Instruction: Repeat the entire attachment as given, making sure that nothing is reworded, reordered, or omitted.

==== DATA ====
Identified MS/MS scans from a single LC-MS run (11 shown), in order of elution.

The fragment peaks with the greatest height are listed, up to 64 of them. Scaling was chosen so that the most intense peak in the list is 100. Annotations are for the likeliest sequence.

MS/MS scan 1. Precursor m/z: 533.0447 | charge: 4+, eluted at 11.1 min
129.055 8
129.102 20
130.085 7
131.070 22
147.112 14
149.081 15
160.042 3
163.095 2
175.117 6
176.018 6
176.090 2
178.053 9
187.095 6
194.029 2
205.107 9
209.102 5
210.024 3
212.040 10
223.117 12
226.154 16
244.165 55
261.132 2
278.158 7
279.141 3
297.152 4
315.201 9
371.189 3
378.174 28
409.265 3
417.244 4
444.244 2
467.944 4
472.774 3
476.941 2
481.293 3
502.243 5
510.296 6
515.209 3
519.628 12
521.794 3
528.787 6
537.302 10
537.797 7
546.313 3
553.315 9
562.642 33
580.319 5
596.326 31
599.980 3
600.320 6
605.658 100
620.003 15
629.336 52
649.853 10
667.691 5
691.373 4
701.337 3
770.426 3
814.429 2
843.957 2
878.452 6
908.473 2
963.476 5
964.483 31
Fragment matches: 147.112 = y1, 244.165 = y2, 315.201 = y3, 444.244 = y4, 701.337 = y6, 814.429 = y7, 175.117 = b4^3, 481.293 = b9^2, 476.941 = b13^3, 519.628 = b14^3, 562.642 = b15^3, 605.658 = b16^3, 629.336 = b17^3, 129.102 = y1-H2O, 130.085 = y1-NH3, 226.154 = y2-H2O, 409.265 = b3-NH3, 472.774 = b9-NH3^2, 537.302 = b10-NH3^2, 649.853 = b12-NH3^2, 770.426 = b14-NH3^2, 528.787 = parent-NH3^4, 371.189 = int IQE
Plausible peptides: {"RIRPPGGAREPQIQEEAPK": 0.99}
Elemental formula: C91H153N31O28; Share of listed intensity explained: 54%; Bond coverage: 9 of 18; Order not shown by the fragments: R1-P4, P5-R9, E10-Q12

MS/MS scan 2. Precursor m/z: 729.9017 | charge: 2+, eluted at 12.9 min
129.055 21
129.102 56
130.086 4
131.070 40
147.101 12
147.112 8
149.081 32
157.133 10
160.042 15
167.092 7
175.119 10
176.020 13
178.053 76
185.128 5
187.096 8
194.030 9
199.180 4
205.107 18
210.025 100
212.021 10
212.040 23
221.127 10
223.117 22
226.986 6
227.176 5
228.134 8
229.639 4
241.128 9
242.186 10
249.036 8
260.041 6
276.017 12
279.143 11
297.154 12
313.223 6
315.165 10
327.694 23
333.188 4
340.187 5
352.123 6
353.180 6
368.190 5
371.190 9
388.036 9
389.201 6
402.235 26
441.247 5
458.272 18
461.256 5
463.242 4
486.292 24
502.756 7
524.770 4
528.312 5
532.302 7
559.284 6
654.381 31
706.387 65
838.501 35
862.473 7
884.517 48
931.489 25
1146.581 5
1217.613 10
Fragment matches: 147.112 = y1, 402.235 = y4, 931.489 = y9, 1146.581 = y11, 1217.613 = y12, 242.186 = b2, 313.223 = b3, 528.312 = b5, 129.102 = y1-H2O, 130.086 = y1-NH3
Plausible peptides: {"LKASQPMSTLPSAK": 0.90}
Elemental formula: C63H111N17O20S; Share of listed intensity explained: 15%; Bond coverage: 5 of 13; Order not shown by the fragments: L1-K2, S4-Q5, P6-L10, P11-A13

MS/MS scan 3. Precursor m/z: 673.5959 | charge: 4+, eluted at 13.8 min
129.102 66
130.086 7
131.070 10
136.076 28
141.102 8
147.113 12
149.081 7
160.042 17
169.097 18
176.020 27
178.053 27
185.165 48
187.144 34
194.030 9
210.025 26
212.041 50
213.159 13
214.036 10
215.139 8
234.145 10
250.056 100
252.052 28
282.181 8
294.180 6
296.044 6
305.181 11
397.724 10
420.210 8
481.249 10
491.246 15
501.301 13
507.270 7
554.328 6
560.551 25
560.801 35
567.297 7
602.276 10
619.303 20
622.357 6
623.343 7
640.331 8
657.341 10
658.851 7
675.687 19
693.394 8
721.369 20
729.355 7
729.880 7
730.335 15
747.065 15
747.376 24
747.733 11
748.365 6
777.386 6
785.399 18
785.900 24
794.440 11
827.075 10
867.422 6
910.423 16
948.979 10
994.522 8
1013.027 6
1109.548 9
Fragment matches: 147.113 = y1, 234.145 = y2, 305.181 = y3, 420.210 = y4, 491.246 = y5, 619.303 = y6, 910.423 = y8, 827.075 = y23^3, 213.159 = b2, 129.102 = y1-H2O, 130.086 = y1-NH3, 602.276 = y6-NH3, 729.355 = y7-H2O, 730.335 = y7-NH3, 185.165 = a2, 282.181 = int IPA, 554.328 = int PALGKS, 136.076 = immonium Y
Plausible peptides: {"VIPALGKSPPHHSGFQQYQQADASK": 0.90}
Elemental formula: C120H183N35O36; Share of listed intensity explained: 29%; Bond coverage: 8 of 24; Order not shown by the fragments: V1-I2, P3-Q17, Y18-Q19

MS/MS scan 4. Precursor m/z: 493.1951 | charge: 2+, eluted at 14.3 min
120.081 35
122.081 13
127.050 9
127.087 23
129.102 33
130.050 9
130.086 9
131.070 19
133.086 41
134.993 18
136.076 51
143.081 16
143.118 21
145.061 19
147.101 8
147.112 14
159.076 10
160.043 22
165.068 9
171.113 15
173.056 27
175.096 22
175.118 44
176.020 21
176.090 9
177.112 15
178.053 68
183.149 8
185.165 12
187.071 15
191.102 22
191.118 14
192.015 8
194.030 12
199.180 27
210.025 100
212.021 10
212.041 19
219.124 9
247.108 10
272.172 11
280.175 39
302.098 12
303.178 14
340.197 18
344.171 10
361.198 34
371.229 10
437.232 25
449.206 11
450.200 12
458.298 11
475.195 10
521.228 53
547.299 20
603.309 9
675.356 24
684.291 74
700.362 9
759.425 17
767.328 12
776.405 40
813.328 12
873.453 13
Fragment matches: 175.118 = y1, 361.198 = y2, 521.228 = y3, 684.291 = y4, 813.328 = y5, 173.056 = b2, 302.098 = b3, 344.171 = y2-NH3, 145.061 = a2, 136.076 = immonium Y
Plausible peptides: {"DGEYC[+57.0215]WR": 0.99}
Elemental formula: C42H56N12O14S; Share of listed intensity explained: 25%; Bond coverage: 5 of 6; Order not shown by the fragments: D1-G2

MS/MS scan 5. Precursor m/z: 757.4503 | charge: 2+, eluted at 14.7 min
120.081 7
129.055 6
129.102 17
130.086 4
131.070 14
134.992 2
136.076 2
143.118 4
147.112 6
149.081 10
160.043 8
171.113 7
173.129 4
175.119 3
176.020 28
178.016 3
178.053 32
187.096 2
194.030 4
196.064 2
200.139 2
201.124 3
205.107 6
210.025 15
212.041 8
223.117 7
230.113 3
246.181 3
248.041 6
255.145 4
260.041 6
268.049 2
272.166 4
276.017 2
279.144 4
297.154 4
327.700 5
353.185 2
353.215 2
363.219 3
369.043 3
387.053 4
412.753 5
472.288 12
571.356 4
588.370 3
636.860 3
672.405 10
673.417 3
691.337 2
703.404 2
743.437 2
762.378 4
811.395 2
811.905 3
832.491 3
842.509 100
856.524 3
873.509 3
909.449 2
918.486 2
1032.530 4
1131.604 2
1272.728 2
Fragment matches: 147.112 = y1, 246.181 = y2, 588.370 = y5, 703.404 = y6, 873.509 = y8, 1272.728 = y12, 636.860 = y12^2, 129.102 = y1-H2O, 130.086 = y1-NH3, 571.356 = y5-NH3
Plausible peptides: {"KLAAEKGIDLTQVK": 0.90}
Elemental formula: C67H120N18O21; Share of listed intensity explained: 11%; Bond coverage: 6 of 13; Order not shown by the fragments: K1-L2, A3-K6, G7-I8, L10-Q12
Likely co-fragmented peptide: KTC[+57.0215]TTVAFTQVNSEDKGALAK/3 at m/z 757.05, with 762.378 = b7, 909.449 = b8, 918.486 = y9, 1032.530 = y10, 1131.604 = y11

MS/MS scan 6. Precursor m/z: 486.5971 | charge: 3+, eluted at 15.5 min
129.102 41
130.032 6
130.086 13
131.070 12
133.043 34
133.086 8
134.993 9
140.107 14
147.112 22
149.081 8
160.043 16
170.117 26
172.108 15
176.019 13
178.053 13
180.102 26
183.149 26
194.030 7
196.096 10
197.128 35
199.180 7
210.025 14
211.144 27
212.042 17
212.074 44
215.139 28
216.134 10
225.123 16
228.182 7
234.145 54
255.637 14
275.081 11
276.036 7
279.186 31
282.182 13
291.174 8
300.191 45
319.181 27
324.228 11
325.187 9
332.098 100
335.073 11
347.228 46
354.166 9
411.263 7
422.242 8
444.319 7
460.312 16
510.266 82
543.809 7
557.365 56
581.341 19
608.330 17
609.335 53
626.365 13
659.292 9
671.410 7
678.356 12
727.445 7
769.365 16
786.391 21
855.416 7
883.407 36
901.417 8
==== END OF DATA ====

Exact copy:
Identified MS/MS scans from a single LC-MS run (11 shown), in order of elution.

The fragment peaks with the greatest height are listed, up to 64 of them. Scaling was chosen so that the most intense peak in the list is 100. Annotations are for the likeliest sequence.

MS/MS scan 1. Precursor m/z: 533.0447 | charge: 4+, eluted at 11.1 min
129.055 8
129.102 20
130.085 7
131.070 22
147.112 14
149.081 15
160.042 3
163.095 2
175.117 6
176.018 6
176.090 2
178.053 9
187.095 6
194.029 2
205.107 9
209.102 5
210.024 3
212.040 10
223.117 12
226.154 16
244.165 55
261.132 2
278.158 7
279.141 3
297.152 4
315.201 9
371.189 3
378.174 28
409.265 3
417.244 4
444.244 2
467.944 4
472.774 3
476.941 2
481.293 3
502.243 5
510.296 6
515.209 3
519.628 12
521.794 3
528.787 6
537.302 10
537.797 7
546.313 3
553.315 9
562.642 33
580.319 5
596.326 31
599.980 3
600.320 6
605.658 100
620.003 15
629.336 52
649.853 10
667.691 5
691.373 4
701.337 3
770.426 3
814.429 2
843.957 2
878.452 6
908.473 2
963.476 5
964.483 31
Fragment matches: 147.112 = y1, 244.165 = y2, 315.201 = y3, 444.244 = y4, 701.337 = y6, 814.429 = y7, 175.117 = b4^3, 481.293 = b9^2, 476.941 = b13^3, 519.628 = b14^3, 562.642 = b15^3, 605.658 = b16^3, 629.336 = b17^3, 129.102 = y1-H2O, 130.085 = y1-NH3, 226.154 = y2-H2O, 409.265 = b3-NH3, 472.774 = b9-NH3^2, 537.302 = b10-NH3^2, 649.853 = b12-NH3^2, 770.426 = b14-NH3^2, 528.787 = parent-NH3^4, 371.189 = int IQE
Plausible peptides: {"RIRPPGGAREPQIQEEAPK": 0.99}
Elemental formula: C91H153N31O28; Share of listed intensity explained: 54%; Bond coverage: 9 of 18; Order not shown by the fragments: R1-P4, P5-R9, E10-Q12

MS/MS scan 2. Precursor m/z: 729.9017 | charge: 2+, eluted at 12.9 min
129.055 21
129.102 56
130.086 4
131.070 40
147.101 12
147.112 8
149.081 32
157.133 10
160.042 15
167.092 7
175.119 10
176.020 13
178.053 76
185.128 5
187.096 8
194.030 9
199.180 4
205.107 18
210.025 100
212.021 10
212.040 23
221.127 10
223.117 22
226.986 6
227.176 5
228.134 8
229.639 4
241.128 9
242.186 10
249.036 8
260.041 6
276.017 12
279.143 11
297.154 12
313.223 6
315.165 10
327.694 23
333.188 4
340.187 5
352.123 6
353.180 6
368.190 5
371.190 9
388.036 9
389.201 6
402.235 26
441.247 5
458.272 18
461.256 5
463.242 4
486.292 24
502.756 7
524.770 4
528.312 5
532.302 7
559.284 6
654.381 31
706.387 65
838.501 35
862.473 7
884.517 48
931.489 25
1146.581 5
1217.613 10
Fragment matches: 147.112 = y1, 402.235 = y4, 931.489 = y9, 1146.581 = y11, 1217.613 = y12, 242.186 = b2, 313.223 = b3, 528.312 = b5, 129.102 = y1-H2O, 130.086 = y1-NH3
Plausible peptides: {"LKASQPMSTLPSAK": 0.90}
Elemental formula: C63H111N17O20S; Share of listed intensity explained: 15%; Bond coverage: 5 of 13; Order not shown by the fragments: L1-K2, S4-Q5, P6-L10, P11-A13

MS/MS scan 3. Precursor m/z: 673.5959 | charge: 4+, eluted at 13.8 min
129.102 66
130.086 7
131.070 10
136.076 28
141.102 8
147.113 12
149.081 7
160.042 17
169.097 18
176.020 27
178.053 27
185.165 48
187.144 34
194.030 9
210.025 26
212.041 50
213.159 13
214.036 10
215.139 8
234.145 10
250.056 100
252.052 28
282.181 8
294.180 6
296.044 6
305.181 11
397.724 10
420.210 8
481.249 10
491.246 15
501.301 13
507.270 7
554.328 6
560.551 25
560.801 35
567.297 7
602.276 10
619.303 20
622.357 6
623.343 7
640.331 8
657.341 10
658.851 7
675.687 19
693.394 8
721.369 20
729.355 7
729.880 7
730.335 15
747.065 15
747.376 24
747.733 11
748.365 6
777.386 6
785.399 18
785.900 24
794.440 11
827.075 10
867.422 6
910.423 16
948.979 10
994.522 8
1013.027 6
1109.548 9
Fragment matches: 147.113 = y1, 234.145 = y2, 305.181 = y3, 420.210 = y4, 491.246 = y5, 619.303 = y6, 910.423 = y8, 827.075 = y23^3, 213.159 = b2, 129.102 = y1-H2O, 130.086 = y1-NH3, 602.276 = y6-NH3, 729.355 = y7-H2O, 730.335 = y7-NH3, 185.165 = a2, 282.181 = int IPA, 554.328 = int PALGKS, 136.076 = immonium Y
Plausible peptides: {"VIPALGKSPPHHSGFQQYQQADASK": 0.90}
Elemental formula: C120H183N35O36; Share of listed intensity explained: 29%; Bond coverage: 8 of 24; Order not shown by the fragments: V1-I2, P3-Q17, Y18-Q19

MS/MS scan 4. Precursor m/z: 493.1951 | charge: 2+, eluted at 14.3 min
120.081 35
122.081 13
127.050 9
127.087 23
129.102 33
130.050 9
130.086 9
131.070 19
133.086 41
134.993 18
136.076 51
143.081 16
143.118 21
145.061 19
147.101 8
147.112 14
159.076 10
160.043 22
165.068 9
171.113 15
173.056 27
175.096 22
175.118 44
176.020 21
176.090 9
177.112 15
178.053 68
183.149 8
185.165 12
187.071 15
191.102 22
191.118 14
192.015 8
194.030 12
199.180 27
210.025 100
212.021 10
212.041 19
219.124 9
247.108 10
272.172 11
280.175 39
302.098 12
303.178 14
340.197 18
344.171 10
361.198 34
371.229 10
437.232 25
449.206 11
450.200 12
458.298 11
475.195 10
521.228 53
547.299 20
603.309 9
675.356 24
684.291 74
700.362 9
759.425 17
767.328 12
776.405 40
813.328 12
873.453 13
Fragment matches: 175.118 = y1, 361.198 = y2, 521.228 = y3, 684.291 = y4, 813.328 = y5, 173.056 = b2, 302.098 = b3, 344.171 = y2-NH3, 145.061 = a2, 136.076 = immonium Y
Plausible peptides: {"DGEYC[+57.0215]WR": 0.99}
Elemental formula: C42H56N12O14S; Share of listed intensity explained: 25%; Bond coverage: 5 of 6; Order not shown by the fragments: D1-G2

MS/MS scan 5. Precursor m/z: 757.4503 | charge: 2+, eluted at 14.7 min
120.081 7
129.055 6
129.102 17
130.086 4
131.070 14
134.992 2
136.076 2
143.118 4
147.112 6
149.081 10
160.043 8
171.113 7
173.129 4
175.119 3
176.020 28
178.016 3
178.053 32
187.096 2
194.030 4
196.064 2
200.139 2
201.124 3
205.107 6
210.025 15
212.041 8
223.117 7
230.113 3
246.181 3
248.041 6
255.145 4
260.041 6
268.049 2
272.166 4
276.017 2
279.144 4
297.154 4
327.700 5
353.185 2
353.215 2
363.219 3
369.043 3
387.053 4
412.753 5
472.288 12
571.356 4
588.370 3
636.860 3
672.405 10
673.417 3
691.337 2
703.404 2
743.437 2
762.378 4
811.395 2
811.905 3
832.491 3
842.509 100
856.524 3
873.509 3
909.449 2
918.486 2
1032.530 4
1131.604 2
1272.728 2
Fragment matches: 147.112 = y1, 246.181 = y2, 588.370 = y5, 703.404 = y6, 873.509 = y8, 1272.728 = y12, 636.860 = y12^2, 129.102 = y1-H2O, 130.086 = y1-NH3, 571.356 = y5-NH3
Plausible peptides: {"KLAAEKGIDLTQVK": 0.90}
Elemental formula: C67H120N18O21; Share of listed intensity explained: 11%; Bond coverage: 6 of 13; Order not shown by the fragments: K1-L2, A3-K6, G7-I8, L10-Q12
Likely co-fragmented peptide: KTC[+57.0215]TTVAFTQVNSEDKGALAK/3 at m/z 757.05, with 762.378 = b7, 909.449 = b8, 918.486 = y9, 1032.530 = y10, 1131.604 = y11

MS/MS scan 6. Precursor m/z: 486.5971 | charge: 3+, eluted at 15.5 min
129.102 41
130.032 6
130.086 13
131.070 12
133.043 34
133.086 8
134.993 9
140.107 14
147.112 22
149.081 8
160.043 16
170.117 26
172.108 15
176.019 13
178.053 13
180.102 26
183.149 26
194.030 7
196.096 10
197.128 35
199.180 7
210.025 14
211.144 27
212.042 17
212.074 44
215.139 28
216.134 10
225.123 16
228.182 7
234.145 54
255.637 14
275.081 11
276.036 7
279.186 31
282.182 13
291.174 8
300.191 45
319.181 27
324.228 11
325.187 9
332.098 100
335.073 11
347.228 46
354.166 9
411.263 7
422.242 8
444.319 7
460.312 16
510.266 82
543.809 7
557.365 56
581.341 19
608.330 17
609.335 53
626.365 13
659.292 9
671.410 7
678.356 12
727.445 7
769.365 16
786.391 21
855.416 7
883.407 36
901.417 8